Jade Dewi Tyas Tunggal together with Ria Soemardjo have drawn on their Javanese heritage to create Opal Vapour. Being familiar with both their work, I anticipated a good show, however my expectations were surpassed by the sheer beauty of the performance and their clever, sensitive engagement with Javanese dance, theatre and music traditions.
Javanese dance is not Jade’s ‘home style’, the bulk of her training being in western dance, so I was very interested to see how her comparatively brief training in Javanese dance traditions presented in her performance. In an earlier incarnation of this project performed at the Victorian Arts Centre, the choreography had a slightly awkward feeling of disjunction as she moved between her western and Javanese movement vocabularies; this performance, however was something else entirely. The choreography had a solidity and wholeness which was really well done; it was intelligently crafted and utterly beautiful. The entire mesmerising performance held an authenticity which came from a transparency of feeling and a real and respectful engagement with the artists’ own cultural heritage.
The performance felt very personal, with an intimacy enhanced by the sensitive lighting provided by Paula van Beek. The haunting musical soundscape composed and performed by Ria Soemardjo magnified every feeling elicited by Jade’s movements. The gamelan piece composed by Ria was magnificent. Jade danced on a small raised platform covered with sand which was pushed, flicked and kicked into the air by limb, cloth and even, it seemed, hair. Despite the diminutive platform, Jade’s presence saturated the space, her magneticism and eloquence pulling us into the varied moods of the work. Opal Vapour was built on the evocation of images and symbols: the body (the land?) is sung to wakefulness; sand is strewn from the stage in an androgynous weaving of masculine and feminine movement patterns drawn from Javanese court and ritual traditions; wayang kulit -inspired shadow projection showed a body swimming in water before curling up fetal-like with clever lighting projecting heartbeat; hand-woven nets are covering and uncovering, played with and worn. While the images Jade carved with her body are still indelibly embedded in my memory, I have a preference for narrative, so I would love to see in future work a stronger engagement in story-telling as a core feature of many Javanese dance and theatre traditions.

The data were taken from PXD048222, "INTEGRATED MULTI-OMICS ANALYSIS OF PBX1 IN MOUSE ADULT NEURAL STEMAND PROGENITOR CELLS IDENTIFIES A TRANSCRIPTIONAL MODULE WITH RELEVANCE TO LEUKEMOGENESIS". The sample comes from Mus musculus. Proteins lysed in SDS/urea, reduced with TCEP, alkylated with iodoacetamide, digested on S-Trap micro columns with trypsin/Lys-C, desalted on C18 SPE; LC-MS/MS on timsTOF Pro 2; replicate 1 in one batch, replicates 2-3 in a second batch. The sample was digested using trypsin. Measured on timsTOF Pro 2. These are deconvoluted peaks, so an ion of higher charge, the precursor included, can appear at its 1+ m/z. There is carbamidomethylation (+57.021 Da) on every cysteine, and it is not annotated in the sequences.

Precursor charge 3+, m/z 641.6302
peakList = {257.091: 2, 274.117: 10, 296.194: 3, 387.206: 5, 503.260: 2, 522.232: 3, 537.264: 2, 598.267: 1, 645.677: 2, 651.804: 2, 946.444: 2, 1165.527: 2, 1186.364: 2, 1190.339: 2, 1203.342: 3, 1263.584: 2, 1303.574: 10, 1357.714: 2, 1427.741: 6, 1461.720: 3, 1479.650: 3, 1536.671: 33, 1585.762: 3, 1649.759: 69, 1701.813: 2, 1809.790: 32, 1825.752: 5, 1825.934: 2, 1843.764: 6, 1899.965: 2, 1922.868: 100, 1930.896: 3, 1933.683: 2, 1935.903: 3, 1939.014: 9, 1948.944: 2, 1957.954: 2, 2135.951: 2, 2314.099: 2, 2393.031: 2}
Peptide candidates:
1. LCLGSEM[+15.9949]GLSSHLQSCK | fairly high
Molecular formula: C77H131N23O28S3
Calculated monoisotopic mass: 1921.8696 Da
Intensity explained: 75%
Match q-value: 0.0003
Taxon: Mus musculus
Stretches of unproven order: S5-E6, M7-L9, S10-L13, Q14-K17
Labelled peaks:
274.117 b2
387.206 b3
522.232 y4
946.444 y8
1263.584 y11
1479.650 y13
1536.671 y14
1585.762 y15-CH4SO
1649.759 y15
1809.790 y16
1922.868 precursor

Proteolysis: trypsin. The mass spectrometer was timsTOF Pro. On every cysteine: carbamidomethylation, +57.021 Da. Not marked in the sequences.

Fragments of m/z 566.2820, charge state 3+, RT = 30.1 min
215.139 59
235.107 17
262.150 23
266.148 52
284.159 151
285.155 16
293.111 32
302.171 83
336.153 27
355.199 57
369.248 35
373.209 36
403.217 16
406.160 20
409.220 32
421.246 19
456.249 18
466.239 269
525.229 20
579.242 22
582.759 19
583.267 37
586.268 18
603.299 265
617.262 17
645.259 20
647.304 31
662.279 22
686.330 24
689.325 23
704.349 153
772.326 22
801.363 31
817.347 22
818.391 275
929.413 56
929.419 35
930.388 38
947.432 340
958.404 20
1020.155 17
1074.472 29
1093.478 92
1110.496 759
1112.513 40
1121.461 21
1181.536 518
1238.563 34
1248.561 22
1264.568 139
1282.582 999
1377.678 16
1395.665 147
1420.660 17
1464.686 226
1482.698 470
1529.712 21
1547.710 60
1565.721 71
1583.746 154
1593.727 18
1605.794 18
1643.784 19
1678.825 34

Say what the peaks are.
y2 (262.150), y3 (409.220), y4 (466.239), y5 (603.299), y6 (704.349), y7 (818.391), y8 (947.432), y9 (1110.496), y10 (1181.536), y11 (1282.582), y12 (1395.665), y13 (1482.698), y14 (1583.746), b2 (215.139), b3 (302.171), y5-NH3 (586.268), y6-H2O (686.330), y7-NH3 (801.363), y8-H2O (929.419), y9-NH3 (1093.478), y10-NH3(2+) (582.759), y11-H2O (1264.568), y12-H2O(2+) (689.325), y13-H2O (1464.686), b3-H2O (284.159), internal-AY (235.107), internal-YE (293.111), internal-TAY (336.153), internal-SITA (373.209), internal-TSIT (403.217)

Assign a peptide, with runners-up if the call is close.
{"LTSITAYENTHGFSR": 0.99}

I was moved, inspired and excited by Opal Vapour. I think that the artists have taken courageous steps in connecting artistically with their Javanese heritage, and in Opal Vapour this was beautifully realised.